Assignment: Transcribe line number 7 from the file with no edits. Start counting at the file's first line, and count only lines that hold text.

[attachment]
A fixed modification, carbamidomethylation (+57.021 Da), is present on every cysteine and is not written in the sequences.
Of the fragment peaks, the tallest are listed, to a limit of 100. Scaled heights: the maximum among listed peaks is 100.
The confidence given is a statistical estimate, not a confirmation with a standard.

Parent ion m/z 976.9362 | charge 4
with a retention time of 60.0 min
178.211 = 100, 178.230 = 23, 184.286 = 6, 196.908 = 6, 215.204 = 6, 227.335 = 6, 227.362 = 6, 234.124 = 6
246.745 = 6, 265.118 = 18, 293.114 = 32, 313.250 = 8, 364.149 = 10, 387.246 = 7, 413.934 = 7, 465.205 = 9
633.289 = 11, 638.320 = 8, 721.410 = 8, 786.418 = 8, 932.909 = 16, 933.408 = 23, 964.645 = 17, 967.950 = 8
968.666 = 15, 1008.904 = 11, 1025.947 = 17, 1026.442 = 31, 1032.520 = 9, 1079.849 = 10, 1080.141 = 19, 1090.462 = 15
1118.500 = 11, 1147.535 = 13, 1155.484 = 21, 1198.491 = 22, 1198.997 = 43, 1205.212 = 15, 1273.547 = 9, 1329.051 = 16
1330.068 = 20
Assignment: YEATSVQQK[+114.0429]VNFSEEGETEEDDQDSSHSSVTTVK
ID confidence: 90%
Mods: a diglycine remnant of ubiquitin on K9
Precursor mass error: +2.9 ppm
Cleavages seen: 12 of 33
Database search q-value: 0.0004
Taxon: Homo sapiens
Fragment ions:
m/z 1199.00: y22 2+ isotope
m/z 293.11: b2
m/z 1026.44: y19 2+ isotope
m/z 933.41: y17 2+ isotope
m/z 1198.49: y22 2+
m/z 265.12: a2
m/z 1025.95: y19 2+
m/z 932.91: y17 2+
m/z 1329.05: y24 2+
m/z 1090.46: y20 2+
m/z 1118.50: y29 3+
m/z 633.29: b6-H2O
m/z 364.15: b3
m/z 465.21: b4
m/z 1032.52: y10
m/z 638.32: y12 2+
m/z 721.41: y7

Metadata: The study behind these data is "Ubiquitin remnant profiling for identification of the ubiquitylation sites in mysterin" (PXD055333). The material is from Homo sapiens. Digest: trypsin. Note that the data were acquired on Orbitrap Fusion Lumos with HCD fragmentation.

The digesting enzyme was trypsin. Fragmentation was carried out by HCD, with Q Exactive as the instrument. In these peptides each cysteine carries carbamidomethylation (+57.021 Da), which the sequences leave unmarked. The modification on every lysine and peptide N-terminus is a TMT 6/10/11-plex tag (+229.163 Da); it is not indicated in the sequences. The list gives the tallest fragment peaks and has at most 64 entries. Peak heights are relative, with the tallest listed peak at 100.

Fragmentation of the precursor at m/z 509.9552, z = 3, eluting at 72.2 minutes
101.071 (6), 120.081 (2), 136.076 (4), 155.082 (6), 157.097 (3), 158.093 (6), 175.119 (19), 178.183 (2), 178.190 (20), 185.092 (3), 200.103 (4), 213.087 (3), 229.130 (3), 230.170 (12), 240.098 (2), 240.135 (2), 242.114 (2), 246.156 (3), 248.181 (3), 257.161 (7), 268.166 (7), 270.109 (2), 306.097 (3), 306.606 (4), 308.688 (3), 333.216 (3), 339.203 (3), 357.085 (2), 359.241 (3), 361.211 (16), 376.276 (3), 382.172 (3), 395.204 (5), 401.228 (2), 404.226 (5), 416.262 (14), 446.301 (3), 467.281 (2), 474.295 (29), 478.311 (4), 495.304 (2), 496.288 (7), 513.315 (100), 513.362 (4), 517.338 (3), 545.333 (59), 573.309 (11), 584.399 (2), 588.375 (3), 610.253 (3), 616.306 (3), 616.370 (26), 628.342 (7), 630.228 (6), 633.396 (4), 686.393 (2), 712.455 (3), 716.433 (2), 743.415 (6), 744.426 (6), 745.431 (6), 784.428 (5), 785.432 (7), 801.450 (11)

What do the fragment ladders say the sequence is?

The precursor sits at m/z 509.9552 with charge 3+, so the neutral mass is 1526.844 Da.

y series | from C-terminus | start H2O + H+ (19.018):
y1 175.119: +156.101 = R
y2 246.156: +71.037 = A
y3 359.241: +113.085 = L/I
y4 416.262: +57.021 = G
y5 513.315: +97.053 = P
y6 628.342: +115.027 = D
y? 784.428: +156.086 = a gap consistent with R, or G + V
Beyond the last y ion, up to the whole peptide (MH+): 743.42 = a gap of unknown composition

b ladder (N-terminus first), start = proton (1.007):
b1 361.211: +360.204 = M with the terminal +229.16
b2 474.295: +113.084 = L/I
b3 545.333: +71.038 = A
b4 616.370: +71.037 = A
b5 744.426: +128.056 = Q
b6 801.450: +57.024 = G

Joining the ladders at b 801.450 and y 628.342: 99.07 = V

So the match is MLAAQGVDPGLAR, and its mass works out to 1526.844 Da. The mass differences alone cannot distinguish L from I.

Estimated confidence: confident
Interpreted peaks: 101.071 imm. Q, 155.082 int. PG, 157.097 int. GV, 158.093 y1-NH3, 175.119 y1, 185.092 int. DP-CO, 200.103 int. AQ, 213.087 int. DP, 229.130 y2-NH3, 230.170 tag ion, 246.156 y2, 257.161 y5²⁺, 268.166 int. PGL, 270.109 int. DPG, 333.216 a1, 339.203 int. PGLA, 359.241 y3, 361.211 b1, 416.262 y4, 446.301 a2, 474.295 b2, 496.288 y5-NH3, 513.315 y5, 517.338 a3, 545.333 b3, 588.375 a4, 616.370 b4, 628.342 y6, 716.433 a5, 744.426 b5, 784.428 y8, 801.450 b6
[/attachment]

246.745 = 6, 265.118 = 18, 293.114 = 32, 313.250 = 8, 364.149 = 10, 387.246 = 7, 413.934 = 7, 465.205 = 9